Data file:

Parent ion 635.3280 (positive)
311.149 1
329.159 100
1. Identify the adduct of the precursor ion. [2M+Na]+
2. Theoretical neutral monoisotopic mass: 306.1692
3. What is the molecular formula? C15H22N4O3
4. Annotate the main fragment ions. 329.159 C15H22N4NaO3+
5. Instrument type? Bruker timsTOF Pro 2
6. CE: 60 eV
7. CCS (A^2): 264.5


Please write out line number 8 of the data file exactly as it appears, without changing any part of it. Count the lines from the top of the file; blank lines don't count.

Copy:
5. Instrument type? Bruker timsTOF Pro 2